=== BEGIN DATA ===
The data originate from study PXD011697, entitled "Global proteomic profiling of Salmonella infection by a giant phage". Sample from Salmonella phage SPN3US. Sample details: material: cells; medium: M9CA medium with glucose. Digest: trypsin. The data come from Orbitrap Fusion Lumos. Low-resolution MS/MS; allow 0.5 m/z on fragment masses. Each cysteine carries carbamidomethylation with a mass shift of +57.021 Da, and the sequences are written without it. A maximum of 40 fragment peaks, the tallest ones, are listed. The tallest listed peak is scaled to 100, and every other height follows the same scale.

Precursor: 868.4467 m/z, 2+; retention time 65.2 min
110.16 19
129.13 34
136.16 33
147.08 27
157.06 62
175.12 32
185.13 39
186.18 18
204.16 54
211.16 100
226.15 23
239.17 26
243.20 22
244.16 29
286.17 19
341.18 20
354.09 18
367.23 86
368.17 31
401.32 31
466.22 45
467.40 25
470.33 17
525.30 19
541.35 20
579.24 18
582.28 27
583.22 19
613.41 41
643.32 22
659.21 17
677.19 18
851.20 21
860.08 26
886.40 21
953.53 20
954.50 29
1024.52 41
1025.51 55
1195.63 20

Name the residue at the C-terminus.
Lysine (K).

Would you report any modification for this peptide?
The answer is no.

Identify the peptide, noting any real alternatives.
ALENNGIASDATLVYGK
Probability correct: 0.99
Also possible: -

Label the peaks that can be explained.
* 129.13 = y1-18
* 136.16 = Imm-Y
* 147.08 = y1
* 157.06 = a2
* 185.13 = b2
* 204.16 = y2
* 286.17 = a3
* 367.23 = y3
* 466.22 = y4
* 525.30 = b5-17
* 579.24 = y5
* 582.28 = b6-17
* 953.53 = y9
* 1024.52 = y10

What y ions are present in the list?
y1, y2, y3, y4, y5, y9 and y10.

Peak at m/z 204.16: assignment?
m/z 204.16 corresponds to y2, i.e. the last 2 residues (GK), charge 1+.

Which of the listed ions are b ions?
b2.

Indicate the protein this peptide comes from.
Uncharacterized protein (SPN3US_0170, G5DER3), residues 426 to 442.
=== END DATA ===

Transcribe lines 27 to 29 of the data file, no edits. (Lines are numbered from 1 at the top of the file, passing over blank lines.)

541.35 20
579.24 18
582.28 27